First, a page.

Those who create 3D content know how difficult it is to recreate all kinds of objects in virtual worlds. Now NVIDIA wants to make this task easier with its 3D MoMa technology, which, thanks to artificial intelligence, allows access to the so-called inverse rendering.

These systems allow 3D objects to be extracted from 2D images. The technique makes use of a series of photos from different perspectives and is something like a simplified “3D scanning”, but the result, at least according to NVIDIA, is fantastic.

Play it again, Sam

The technology was presented at a recent computer vision conference in New Orleans, where NVIDIA demonstrated this inverse rendering process that harnesses the power of the GPU “to produce 3D objects quickly that creators can import, edit, and scale without limitation from existing tools.”

NVIDIA’s demo took advantage of this framework to reconstruct musical instruments such as a trumpet, saxophone, and clarinet. After taking photos from different perspectives, the process then combines them all to create a matrix of triangles that recreates that design in an initial 3D model.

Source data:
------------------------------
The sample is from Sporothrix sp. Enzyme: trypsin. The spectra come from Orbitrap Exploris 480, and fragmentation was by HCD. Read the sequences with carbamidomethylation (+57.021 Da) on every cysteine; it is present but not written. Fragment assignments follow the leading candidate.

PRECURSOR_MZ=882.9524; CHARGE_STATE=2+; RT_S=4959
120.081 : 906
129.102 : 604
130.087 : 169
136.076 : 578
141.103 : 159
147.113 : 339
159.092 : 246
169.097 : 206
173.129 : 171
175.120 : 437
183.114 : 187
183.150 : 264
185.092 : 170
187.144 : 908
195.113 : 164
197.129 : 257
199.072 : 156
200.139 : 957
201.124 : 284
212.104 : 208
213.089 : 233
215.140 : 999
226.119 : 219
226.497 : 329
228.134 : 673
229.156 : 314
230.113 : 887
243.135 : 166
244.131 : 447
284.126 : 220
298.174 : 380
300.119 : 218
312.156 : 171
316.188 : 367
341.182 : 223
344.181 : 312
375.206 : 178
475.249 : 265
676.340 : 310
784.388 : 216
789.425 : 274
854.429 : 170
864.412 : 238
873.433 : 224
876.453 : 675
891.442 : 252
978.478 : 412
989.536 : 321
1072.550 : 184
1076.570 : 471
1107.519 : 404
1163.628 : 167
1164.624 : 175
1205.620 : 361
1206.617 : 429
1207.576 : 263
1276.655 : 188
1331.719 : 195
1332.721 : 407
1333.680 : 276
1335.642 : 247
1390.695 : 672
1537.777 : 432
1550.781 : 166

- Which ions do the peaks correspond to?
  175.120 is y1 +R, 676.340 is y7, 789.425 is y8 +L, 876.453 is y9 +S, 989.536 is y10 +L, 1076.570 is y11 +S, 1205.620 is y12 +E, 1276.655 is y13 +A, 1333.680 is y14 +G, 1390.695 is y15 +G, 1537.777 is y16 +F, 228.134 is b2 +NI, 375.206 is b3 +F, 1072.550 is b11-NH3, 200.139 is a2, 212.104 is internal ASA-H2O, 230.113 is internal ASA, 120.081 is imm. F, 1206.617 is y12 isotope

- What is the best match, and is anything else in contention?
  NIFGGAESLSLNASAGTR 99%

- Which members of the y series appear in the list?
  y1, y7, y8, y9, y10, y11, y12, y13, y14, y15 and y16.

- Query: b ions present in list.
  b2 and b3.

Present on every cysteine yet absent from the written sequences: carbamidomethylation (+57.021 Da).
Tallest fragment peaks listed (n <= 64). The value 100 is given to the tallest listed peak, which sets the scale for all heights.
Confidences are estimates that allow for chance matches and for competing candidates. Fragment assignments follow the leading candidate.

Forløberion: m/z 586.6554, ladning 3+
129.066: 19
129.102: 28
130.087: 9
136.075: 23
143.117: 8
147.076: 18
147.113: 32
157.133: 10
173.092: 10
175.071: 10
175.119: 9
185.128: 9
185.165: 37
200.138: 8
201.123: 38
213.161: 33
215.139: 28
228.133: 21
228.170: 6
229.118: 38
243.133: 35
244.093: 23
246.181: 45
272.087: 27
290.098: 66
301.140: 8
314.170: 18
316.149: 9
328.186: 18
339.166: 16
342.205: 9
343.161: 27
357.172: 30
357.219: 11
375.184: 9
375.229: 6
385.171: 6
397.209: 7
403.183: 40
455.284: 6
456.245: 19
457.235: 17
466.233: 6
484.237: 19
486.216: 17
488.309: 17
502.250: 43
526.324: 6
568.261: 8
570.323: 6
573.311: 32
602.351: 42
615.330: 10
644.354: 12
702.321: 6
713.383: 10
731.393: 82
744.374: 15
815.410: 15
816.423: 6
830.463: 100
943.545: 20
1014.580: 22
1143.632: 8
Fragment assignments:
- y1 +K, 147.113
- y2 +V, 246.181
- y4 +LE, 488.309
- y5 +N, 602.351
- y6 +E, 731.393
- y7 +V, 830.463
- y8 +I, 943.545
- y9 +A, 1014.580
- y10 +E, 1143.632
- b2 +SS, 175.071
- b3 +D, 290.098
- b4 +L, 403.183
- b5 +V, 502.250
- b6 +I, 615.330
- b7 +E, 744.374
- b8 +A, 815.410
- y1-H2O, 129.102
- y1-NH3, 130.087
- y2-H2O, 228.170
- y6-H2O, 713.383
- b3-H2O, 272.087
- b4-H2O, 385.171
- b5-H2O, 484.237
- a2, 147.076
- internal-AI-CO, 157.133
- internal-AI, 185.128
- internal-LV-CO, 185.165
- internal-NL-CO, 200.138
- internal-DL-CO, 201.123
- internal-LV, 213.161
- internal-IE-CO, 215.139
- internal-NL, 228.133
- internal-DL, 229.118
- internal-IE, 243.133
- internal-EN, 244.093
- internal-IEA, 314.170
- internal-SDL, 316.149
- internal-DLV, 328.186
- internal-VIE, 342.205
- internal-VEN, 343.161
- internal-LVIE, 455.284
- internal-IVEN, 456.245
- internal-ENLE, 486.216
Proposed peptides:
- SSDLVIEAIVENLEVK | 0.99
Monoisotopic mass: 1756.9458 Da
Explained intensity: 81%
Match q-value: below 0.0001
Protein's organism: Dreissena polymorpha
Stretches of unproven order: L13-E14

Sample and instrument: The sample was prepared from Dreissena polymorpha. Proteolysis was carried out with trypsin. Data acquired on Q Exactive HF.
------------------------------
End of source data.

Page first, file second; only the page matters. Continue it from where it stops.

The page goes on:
This model is compatible with existing modeling tools, and the reconstruction includes both the 3D mesh model and the application of materials and textures or lighting.

NVIDIA officials show in a video how, after reconstructing these objects, the NVIDIA team imported them into NVIDIA’s omniverse and simulation platform for editing.

The behavior of these objects is also correct: the members of the development team checked it with the so-called Cornell box, a well-known graphics test that evaluates the quality of rendering.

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Thanks to it, it was possible to confirm that, for example, the objects reflected light perfectly concerning the material with which they were modeled. The proposal is a further milestone in NVIDIA’s ambition to demonstrate its efforts to provide practical use cases for its graphics cards and their support of artificial intelligence algorithms.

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